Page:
Thanks, Chris. This feels like to most cost effective approach. Do each of your tenants have their own thermostat or is there one thermostat for the whole property?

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Elliot Cole
  • Rental Property Investor
  • Las Vegas, NV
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Elliot Cole
  • Rental Property Investor
  • Las Vegas, NV
Replied Sep 20 2019, 06:41
Originally posted by @Owen Dashner:

Why not just ditch the boiler and upgrade your panel and have an electric furnace installed?  Boom, no more paying for utilities.  I just did this at a 4 plex I own.  Even adding ductwork and framing/drywall/paint is going to be less than what you would pay to add another boiler.

Either that, or start charging utility billbacks to the tenants to offset the costs.

That would be ideal, especially given I could add AC and market the property at a higher rate, but that's something I'd hold off on until I renovate one or both of the units. 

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Chris R.
  • Rental Property Investor
  • Southern NH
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Chris R.
  • Rental Property Investor
  • Southern NH
Replied Sep 20 2019, 06:42

We have one thermostat...not ideal but the Nest seems to do the trick for all units. The key is the top temperature limit...otherwise you’ll show up in the winter and tenants are in t-shirts and shorts. True $tory!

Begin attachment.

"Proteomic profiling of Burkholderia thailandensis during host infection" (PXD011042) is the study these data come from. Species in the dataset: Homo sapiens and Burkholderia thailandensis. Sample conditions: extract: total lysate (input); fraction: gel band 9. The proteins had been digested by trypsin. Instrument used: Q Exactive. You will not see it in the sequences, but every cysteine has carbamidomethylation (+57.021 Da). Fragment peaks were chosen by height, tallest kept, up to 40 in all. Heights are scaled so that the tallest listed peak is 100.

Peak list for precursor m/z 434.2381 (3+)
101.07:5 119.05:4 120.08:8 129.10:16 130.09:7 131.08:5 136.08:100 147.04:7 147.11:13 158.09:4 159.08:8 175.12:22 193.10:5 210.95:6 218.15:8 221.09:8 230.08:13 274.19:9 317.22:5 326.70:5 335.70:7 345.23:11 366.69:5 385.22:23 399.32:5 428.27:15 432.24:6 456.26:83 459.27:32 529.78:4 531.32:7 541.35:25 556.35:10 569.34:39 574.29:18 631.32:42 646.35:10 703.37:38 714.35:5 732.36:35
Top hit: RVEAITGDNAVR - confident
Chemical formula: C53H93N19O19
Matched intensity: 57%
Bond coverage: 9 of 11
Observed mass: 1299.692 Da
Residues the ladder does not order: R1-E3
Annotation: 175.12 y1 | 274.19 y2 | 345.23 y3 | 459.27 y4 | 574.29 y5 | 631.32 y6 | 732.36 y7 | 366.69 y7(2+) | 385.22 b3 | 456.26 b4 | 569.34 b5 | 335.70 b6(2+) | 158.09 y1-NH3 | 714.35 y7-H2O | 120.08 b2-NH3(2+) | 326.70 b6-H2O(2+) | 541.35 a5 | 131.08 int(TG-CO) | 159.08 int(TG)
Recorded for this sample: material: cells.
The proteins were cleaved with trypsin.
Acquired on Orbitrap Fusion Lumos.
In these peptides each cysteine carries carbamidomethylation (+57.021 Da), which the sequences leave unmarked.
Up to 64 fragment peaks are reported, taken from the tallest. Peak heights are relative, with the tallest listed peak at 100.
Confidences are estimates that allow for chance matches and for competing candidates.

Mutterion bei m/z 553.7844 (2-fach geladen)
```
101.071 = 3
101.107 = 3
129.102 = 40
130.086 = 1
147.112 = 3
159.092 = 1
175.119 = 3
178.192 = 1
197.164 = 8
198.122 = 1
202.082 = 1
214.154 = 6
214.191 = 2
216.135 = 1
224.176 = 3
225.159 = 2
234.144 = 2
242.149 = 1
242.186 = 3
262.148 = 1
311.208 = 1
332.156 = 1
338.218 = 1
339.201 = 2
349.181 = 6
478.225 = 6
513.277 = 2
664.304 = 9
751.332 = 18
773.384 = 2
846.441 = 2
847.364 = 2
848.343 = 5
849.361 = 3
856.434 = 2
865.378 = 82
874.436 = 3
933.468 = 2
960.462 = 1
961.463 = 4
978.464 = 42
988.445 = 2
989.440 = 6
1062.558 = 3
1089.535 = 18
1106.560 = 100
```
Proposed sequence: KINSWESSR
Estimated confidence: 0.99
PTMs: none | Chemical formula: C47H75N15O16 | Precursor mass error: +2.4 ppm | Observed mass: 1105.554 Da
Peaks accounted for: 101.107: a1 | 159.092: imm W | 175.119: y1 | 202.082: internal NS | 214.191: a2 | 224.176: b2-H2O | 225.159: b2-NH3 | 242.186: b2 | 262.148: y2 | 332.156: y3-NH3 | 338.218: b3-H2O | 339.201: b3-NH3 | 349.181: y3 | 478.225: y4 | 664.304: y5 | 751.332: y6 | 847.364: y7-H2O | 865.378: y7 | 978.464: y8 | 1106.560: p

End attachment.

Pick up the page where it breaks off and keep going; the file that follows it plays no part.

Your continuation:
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Elliot Cole
  • Rental Property Investor
  • Las Vegas, NV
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Elliot Cole
  • Rental Property Investor
  • Las Vegas, NV
Replied Sep 20 2019, 12:38

@Chris R.

Same here, and the thermostat is with a tenant who isn’t too energy efficient. Thanks for the tip!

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Chris R.
  • Rental Property Investor
  • Southern NH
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Chris R.
  • Rental Property Investor
  • Southern NH
Replied Oct 7 2019, 13:39

@Elliot Cole, yeah it’s really the only way to go. Give me a shout if you want to chat more. It’s been a circus up till now!